Current Concepts In Treating Osteomyelitis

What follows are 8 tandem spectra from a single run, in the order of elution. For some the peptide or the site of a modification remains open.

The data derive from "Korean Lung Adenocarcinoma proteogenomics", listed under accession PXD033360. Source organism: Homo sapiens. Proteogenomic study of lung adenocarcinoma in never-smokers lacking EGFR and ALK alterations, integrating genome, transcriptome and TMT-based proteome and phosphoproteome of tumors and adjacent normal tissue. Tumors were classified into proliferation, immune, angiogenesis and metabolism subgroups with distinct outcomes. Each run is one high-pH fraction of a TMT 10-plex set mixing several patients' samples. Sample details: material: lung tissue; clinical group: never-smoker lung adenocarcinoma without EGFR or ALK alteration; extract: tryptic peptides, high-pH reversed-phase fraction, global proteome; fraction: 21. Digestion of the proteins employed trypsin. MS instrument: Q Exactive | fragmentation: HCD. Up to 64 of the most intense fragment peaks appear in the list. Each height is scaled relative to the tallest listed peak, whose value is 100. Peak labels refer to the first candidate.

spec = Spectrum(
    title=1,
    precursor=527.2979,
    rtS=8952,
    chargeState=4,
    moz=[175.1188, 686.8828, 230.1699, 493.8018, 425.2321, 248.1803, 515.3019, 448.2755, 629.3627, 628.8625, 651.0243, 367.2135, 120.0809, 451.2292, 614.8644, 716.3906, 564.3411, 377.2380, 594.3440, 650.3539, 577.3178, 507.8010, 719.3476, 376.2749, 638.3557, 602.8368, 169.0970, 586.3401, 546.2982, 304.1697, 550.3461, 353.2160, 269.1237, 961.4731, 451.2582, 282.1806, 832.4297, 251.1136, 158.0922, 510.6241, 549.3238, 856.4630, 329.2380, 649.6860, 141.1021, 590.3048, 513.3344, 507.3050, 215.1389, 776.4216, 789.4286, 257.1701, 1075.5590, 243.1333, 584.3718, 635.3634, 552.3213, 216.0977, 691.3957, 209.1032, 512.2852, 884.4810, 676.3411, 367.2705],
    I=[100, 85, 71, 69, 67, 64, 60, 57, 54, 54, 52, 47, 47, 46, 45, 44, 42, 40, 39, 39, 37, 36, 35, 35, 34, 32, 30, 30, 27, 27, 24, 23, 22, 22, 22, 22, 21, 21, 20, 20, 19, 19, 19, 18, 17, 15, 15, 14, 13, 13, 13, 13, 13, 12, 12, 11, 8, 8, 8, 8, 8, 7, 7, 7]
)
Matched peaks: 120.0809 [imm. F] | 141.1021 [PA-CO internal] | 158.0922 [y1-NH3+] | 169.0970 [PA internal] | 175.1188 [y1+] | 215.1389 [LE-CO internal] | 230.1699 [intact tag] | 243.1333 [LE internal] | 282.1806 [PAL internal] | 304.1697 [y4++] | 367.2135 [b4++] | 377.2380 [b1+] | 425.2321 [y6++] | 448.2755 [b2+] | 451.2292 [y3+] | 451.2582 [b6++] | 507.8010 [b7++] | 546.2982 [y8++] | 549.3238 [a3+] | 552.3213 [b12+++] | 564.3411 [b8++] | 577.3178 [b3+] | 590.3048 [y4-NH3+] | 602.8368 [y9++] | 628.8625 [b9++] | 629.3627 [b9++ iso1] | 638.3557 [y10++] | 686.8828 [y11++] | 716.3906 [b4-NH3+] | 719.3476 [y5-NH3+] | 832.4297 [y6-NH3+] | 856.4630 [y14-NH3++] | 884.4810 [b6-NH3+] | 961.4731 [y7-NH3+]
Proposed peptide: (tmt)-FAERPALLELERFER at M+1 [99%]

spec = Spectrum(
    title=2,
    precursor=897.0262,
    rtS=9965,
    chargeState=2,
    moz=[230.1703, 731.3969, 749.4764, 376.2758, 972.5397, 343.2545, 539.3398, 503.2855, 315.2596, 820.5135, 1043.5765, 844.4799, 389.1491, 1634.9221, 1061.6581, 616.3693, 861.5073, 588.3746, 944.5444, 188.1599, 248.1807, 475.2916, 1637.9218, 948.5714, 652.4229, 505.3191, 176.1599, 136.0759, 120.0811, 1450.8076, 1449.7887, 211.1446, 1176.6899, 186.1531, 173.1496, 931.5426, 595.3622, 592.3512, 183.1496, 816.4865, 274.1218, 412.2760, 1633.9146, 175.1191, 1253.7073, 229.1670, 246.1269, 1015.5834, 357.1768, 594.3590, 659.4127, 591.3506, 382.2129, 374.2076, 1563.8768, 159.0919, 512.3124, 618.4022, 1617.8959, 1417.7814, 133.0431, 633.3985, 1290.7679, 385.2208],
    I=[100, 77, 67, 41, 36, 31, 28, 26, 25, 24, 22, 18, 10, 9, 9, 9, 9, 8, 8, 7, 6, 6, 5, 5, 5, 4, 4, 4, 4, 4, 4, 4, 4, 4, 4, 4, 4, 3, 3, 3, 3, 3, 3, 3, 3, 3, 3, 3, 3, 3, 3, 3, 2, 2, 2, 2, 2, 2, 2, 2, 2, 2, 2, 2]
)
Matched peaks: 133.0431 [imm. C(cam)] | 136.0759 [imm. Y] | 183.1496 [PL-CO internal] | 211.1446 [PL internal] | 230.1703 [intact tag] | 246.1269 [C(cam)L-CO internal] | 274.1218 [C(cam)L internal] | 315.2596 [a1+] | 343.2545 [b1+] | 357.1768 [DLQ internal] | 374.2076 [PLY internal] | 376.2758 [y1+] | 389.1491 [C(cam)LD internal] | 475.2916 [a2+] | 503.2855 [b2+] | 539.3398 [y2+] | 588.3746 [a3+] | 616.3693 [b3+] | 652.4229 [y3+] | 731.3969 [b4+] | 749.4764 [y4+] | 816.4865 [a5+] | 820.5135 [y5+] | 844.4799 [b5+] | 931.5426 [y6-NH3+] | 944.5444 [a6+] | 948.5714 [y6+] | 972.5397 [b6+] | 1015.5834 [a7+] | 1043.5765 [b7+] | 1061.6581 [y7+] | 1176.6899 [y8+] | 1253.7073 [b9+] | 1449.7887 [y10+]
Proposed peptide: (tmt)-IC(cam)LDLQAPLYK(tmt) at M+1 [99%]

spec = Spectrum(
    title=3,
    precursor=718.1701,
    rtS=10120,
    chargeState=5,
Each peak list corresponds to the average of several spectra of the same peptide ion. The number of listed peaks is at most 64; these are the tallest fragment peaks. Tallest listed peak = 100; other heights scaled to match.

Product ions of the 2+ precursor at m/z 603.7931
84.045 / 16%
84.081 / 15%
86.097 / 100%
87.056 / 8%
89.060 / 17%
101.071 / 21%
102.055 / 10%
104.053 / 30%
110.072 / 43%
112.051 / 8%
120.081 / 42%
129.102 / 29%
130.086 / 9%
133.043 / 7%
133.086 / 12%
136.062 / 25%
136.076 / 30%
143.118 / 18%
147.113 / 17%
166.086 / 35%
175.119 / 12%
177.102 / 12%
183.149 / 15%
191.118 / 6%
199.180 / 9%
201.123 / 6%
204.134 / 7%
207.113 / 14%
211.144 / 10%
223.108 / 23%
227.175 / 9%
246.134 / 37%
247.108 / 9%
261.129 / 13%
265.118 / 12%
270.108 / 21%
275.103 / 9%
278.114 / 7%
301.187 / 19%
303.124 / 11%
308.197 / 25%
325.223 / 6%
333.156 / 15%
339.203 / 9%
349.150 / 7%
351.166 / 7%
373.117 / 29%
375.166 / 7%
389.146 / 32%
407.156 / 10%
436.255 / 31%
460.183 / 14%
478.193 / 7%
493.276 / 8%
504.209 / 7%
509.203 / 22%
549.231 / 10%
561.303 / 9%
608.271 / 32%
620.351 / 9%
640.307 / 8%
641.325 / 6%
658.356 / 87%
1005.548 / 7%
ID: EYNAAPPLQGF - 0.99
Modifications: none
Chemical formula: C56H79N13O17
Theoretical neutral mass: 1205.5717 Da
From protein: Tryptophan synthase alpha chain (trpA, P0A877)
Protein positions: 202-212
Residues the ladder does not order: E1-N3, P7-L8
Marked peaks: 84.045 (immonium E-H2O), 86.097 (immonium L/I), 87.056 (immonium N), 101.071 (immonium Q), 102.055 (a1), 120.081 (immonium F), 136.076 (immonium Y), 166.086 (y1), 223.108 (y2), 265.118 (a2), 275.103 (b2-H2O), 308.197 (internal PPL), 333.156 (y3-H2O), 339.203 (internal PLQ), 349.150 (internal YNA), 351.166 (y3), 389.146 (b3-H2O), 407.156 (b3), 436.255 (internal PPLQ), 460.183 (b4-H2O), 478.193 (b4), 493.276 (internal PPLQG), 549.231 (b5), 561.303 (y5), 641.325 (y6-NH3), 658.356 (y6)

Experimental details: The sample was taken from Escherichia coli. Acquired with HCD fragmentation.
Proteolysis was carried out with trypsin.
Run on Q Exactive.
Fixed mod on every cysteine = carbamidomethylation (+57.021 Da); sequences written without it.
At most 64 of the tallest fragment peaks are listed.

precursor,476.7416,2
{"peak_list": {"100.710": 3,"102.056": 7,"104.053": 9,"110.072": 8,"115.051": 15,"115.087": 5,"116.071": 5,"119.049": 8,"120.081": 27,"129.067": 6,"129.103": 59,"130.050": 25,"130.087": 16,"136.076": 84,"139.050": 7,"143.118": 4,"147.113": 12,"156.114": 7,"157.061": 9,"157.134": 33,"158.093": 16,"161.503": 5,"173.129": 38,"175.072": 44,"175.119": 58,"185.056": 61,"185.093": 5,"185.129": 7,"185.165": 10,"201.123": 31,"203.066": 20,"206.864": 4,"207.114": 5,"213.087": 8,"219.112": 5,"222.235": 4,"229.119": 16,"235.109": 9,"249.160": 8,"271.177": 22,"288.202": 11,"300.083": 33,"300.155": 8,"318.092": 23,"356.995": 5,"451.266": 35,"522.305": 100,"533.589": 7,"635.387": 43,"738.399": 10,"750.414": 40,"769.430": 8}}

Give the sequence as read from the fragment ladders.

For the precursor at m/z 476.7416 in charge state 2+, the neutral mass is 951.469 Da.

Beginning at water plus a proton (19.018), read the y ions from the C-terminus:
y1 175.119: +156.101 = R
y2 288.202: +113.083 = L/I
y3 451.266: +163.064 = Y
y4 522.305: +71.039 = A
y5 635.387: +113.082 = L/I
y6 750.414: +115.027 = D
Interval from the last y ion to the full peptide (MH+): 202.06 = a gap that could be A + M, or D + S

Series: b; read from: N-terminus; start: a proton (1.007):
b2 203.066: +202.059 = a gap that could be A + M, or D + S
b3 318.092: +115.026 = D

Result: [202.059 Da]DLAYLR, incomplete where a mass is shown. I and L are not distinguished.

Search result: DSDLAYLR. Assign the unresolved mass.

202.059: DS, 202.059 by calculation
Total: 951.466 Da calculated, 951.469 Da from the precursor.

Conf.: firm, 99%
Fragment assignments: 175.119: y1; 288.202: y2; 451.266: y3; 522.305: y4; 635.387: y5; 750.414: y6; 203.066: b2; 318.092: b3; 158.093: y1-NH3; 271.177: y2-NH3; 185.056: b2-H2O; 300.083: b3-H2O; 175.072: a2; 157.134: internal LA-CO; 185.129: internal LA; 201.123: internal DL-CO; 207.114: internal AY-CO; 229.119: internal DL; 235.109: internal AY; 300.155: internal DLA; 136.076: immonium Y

It has been estimated that a person with diabetes has a 25 percent lifetime risk of developing a foot ulceration.1 Diabetic foot ulcers commonly become infected, can involve bones and joints and may progress to amputation. Osteomyelitis frequently complicates ulcerations in people with diabetes and may be present in up to 20 percent of mild to moderate and 50 to 60 percent of severely infected wounds.2 Diagnosing osteomyelitis in people with diabetes who present with a foot ulcer is challenging and becomes a clinical conundrum. Misdiagnosis may lead to unnecessary treatment, specifically prolonged antibiotic therapy and surgery. Accordingly, let us take a closer look at osteomyelitis in the diabetic foot, the importance of early detection, the benefits and limitations of the available diagnostic tests, and the current evidence of both surgical and non-surgical treatment. Osteomyelitis is an inflammatory process caused by an infecting microorganism.3,4 This infectious process is accompanied by bone destruction and, in most cases, clinical signs of inflammation.4,5 Waldvogel classified osteomyelitis based on etiology and developed three categories: hematogenous, contiguous and osteomyelitis associated with vascular insufficiency.6 Hematogenous osteomyelitis mostly occurs among children and elderly patients, and the infected bone is caused by bacteria seeded in the blood. Most often, this form of osteomyelitis involves the metaphysis of long bones. Local (chills, fever and malaise) and systemic (pain and local swelling) signs are typical.4 In contiguous osteomyelitis, the bone becomes infected from an external contaminated source (penetrating trauma, open fracture, bone surgery or joint replacement). This can occur at any age and can affect any bone. In regard to osteomyelitis associated with vascular insufficiency, physicians will most often see this among patients with diabetic neuropathy.6 Foot ulcers serve as portals for infection and bacteria to gain access to the bone by contiguous spread. If a diabetic foot ulcer fails to heal after at least six weeks of appropriate care and offloading, one should suspect osteomyelitis.7 In almost all cases of osteomyelitis in the diabetic foot, the infection starts in the soft tissue and spreads to bone. A Primer On The Microbiology Of Osteomyelitis There have been many classification schemes devised for osteomyelitis and researchers utilized traditional staging with the Waldvogel classification system. However, the Waldvogel classification is an etiologic system and does not convey a specific treatment regimen. Buckholz described seven different types of bone infection based on pathophysiology.8 Researchers have developed other classifications to emphasize different clinical aspects of osteomyelitis.9 Cierny and Mader developed a descriptive classification for surgeons treating patients with chronic osteomyelitis. The Cierny-Mader classification is based on the anatomy of bone infection and the physiology of the host. Anatomic characteristics of the bone infection are divided into four stages: stage I, medullar; stage II, superficial; stage III, localized; and stage IV, diffuse osteomyelitis. Likewise, the physiology of the host is subdivided into different categories. An A-host has a normal systemic defense. A B-host has systemic and local compromise. A C-host is a non-surgical candidate as surgical treatment may be worse than the disease. The Cierny-Mader classification permits the development of a comprehensive treatment guideline for each stage.9 This detailed classification system applies best to long bones and is not very useful for the small bones of foot.4,10 As far as microbiology goes, eradicating infection in bone is difficult. Among the many pathogenic microorganisms, Staphylococcus aureus is the most commonly involved. Staphylococcus aureus has a range of extracellular and cell-associated factors that are reportedly crucial for its virulence.4,11,12 Although Staphylococcus aureus is the most commonly isolated microorganism, one may isolate many other microorganisms according to the type of disease and epidemiological factors.4 It is common to find Pseudomonas aeruginosa of the calcaneus after puncture wounds have occurred.4 In this climate of multi-drug resistant organisms, it is advisable to consider methicillin-resistant Staphylococcus aureus (MRSA) in the diabetic population. Imaging Studies: Are They Effective In Helping To Diagnose Osteomyelitis? Early detection of osteomyelitis is paramount. A correct diagnosis requires sound clinical judgment and a high level of suspicion. A delay in diagnosis is related to poor outcomes and can cause disabling complications.13 Patients may present with a variety of symptoms and confirming bone infection often requires several diagnostic procedures. There are many available diagnostic tests but most yield equivocal results.14 Leukocytosis is a poor indicator of acute osteomyelitis among people with diabetes.15 While clinicians may use inflammatory markers, such as the erythrocyte sedimentation rate (ESR) and C-reative protein (CRP), as screening tools, they are not specific for infection.16 Radiographs may show osseous changes associated with infection (e.g., cortical destruction and periosteal reaction), but these changes are not usually evident in the early stages after infection and radiographs have a sensitivity of only 55 percent for diagnosing osteomyelitis.17 Additionally, bone infection may precede radiographic changes by up to four weeks.5 Osteomyelitis may complicate feet with Charcot neuro-osteoarthropathy and bone infection is difficult to distinguish from this destructive, noninfectious process on plain film radiographs. Three-phase bone scans are sensitive but cannot reliably differentiate between osteomyelitis and Charcot neuro-osteoarthropathy because both undergo significant bone remodeling.18 However, the white blood cell labeled bone scan is more sensitive and specific for infection than either the three-phase bone scan or plain film radiographs.17 These scans are useful in distinguishing osteomyelitis from a soft tissue infection or Charcot-neuro-osteoarthropathy.19 However, these scans are relatively expensive, technically demanding and time-consuming.14 Magnetic resonance imaging (MRI) is the most sensitive and specific imaging study for defining bone infection but MRIs are not universally available and are expensive.14 Yet MRI does reveal bone marrow edema associated with inflammation and may aid in early detection of bone infection. Enderle, et al., reported positive and negative predictive values of 93 percent and 100 percent respectively.20 Magnetic resonance imaging is useful to determine the extent of bone infection. How Effective Is The PTB Test? In 1995, Grayson, et al., introduced a simple, inexpensive bedside technique to help diagnose osteomyelitis in an infected ulcer among people with diabetes.21 The investigators prospectively assessed infected foot ulcers for detectable bone by probing with a sterile, blunt, stainless steel probe. If a clinician could probe to bone (PTB), there was an 89 percent positive predictive value for osteomyelitis. The authors concluded that palpation of bone in an infected ulcer in patients with diabetes was strongly correlated with the presence of osteomyelitis. They also noted that specialized radiographic and radionuclide tests are unnecessary.21 However, the Grayson study was originally designed for the treatment of severe limb-threatening infections whereas the PTB test was a side study. Given the severity of infections in this study, the pre-test probability of osteomyelitis was higher than a normal cross section of diabetic foot ulcers. The overall prevalence of osteomyelitis in the Grayson study population was 66 percent.22 Additionally, the investigators did not obtain a bone specimen for analysis, the criterion standard for the diagnosis.23 Recently, Lavery, et al., assessed the accuracy of the PTB test in diagnosing foot osteomyelitis in a cohort of diabetic patients who were previously diagnosed via bone cultures.23 The researchers prospectively enrolled and tracked 1,666 patients with diabetes over an eight-month period. They saw all patients at regular intervals and instructed them to return to the foot clinic if they developed foot-related complications. Over an average of 27.2 months, 247 (14.8 percent) of the patients developed a foot wound and 151 (9.1 percent) developed a foot infection. The study authors performed the PTB test in all of the patients with a wound and it was positive in 46 patients (18.6 percent). A positive bone culture confirmed bone infection and researchers found osteomyelitis in 30 patients. The investigators assessed the value of PTB in diagnosing osteomyelitis and calculated the sensitivity, specificity and positive and negative predictive values using the results of the bone culture. For all diabetic foot wounds, the PTB was highly sensitive (0.87) and specific (0.91). The negative predictive value was 98 percent and the positive predictive value was 57 percent. Translating these study findings into plain clinical language, a negative PTB test is excellent at ruling out osteomyelitis. However, a positive PTB test cannot accurately diagnose osteomyelitis. There were many factors that contributed to the difference in outcomes between the separate studies by Lavery and Grayson. The most important disparity was the pre-test probability of osteomyelitis between the two patient populations. In the Grayson study, all of the patients were hospitalized for severe foot infections and had a 66 percent prevalence of osteomyelitis.21 In contrast, Lavery’s patients presented in a clinic setting and had a lower prevalence of osteomyelitis (20 percent).23 This difference in disease rates between the testing populations explains the difference in the positive predictive values reported in the two studies and confirms the importance of disease prevalence when assessing the PTB test to diagnose osteomyelitis.24 While the PTB test has limitations, it also has value in assisting the clinician. Although the PTB test — when one uses it in a clinically relevant population — has a relatively low positive predictive value in a setting of normal bone infection prevalence (i.e. an outpatient setting), a negative test may exclude the diagnosis of osteomyelitis. Also, when a clinician uses the PTB test for a patient with a severe, limb-threatening infection, it may be useful to diagnose bone infection. The PTB test is highly valuable and should be a routine part of an exam. Probing the wound may uncover sinus tracts or abscesses, and aids the clinician in determining the extent of the wound. However, the clinician must realize the effect that the pre-test prevalence of osteomyelitis greatly affects the usefulness of the PTB test.23 Why Bone Biopsy Remains The Gold Standard Bone biopsy remains the diagnostic criterion standard for diagnosing osteomyelitis. Bone biopsy results in a definitive diagnosis. It identifies the pathogen and its antibiotic sensitivity, and these findings guide appropriate therapy.5 If one suspects osteomyelitis, the physician can obtain bone specimens by either a percutaneous technique or as an open procedure, and send the specimen for histological and microbiological analysis.5,25 Histological analysis is sufficient to render a diagnosis and is based on the presence of osteonecrosis and infiltration with leukocytes or chronic inflammatory cells. However, microbiological analysis has the advantage and ability to identify the pathogen and guide antibiotic therapy.26 Be aware that false negative results can occur because osteomyelitis has a patchy distribution in bone or there may have been previous suppressive antibiotic therapy.4 A Guide To Current Treatment Recommendations Optimal and effective treatment of osteomyelitis requires sound clinical judgment and ensuring adequate limb perfusion. Eradicating infection in bone is difficult and traditional treatment of osteomyelitis includes surgery and antibiotics. Surgical debridement of all infected bone and soft tissue, and four to six weeks of parental antibiotic therapy have been the hallmark of treatment.27 Antibiotics should have good bioavailability and achieve suitable soft tissue and bone antimicrobial levels. However, the duration of therapy and the optimal route of antibiotic delivery have not been systematically studied.28 Early studies attempting to manage bone infection with antibiotics alone were unsuccessful.5,29 More recent published reports on non-surgical treatment with prolonged antibiotic therapy have reported clinical success.7 However, most of these studies had a large variation in the extent of surgical debridement. Embril reported an 80 percent success rate with 79 patients (93 episodes of osteomyelitis) and concluded that osteomyelitis of the foot was successfully treated with oral antibiotic therapy, with or without in-office debridement. However, there was considerable variation in the duration of antibiotic therapy (40 + 30 weeks).28 The Infectious Diseases Society of America (IDSA) guidelines list four scenarios in which one may consider non-surgical management for osteomyelitis: 1) There is no acceptable surgical target. 2) The patient has ischemia caused by non-bypassable vascular disease but desires to avoid amputation. 3) Infection is confined to the forefoot and there is minimal soft tissue loss. 4) Surgical management carries excessive risk or is otherwise not appropriate or desirable.7 Optimal management may involve a combination of antibiotics and early surgical intervention. Ha Van, et al., reported a 57 percent cure rate with antibiotics alone in comparison to a 78 percent cure rate with the addition of conservative surgery.30 If one is considering surgery, debridement of infected, necrotic bone and soft tissue is key. One should utilize adequate debridement to remove devitalized and non-viable bone, and soft tissue as they impede healing and provide an ongoing nidus for infection. Attinger, et al., recommend aggressively debriding infected bone until one notes bleeding and normal appearing marrow.31 Biomechanical considerations should not discourage the surgeon from debriding enough bone to ensure that all infection has been eliminated. One may address correction of the resultant biomechanical abnormality after the wound has healed.31 However, distal amputations are preferred and it is imperative that the surgeon evaluates the final outcome, and considers function and the risk for future complications. Obtaining appropriate bone cultures and isolating the offending organism is paramount. If one performs surgical resection and some infected soft tissue remains, continued parental or oral antibiotic therapy is recommended for two to four weeks. If dead and infected bone remains in the wound or if one does not perform surgery, the IDSA guidelines recommend initial parental antibiotic therapy followed by oral antibiotics for a total duration greater than three months.7 In Summary Diagnosing and managing osteomyelitis in the diabetic foot is challenging and requires astute clinical judgment and early intervention. Numerous diagnostic tests are available to detect bone infection but each of these tests has limitations when one uses them independently. However, combining these tests with sound clinical judgment can be beneficial in diagnosing osteomyelitis. Although some recent reports suggest successful treatment with antibiotics alone, an effective treatment of osteomyelitis is probably a combination of appropriate, culture guided antibiotics and early surgical debridement. Dr. Bevilacqua is an attending surgeon at the Foot and Ankle Clinics at Broadlawns Medical Center in Des Moines, Iowa.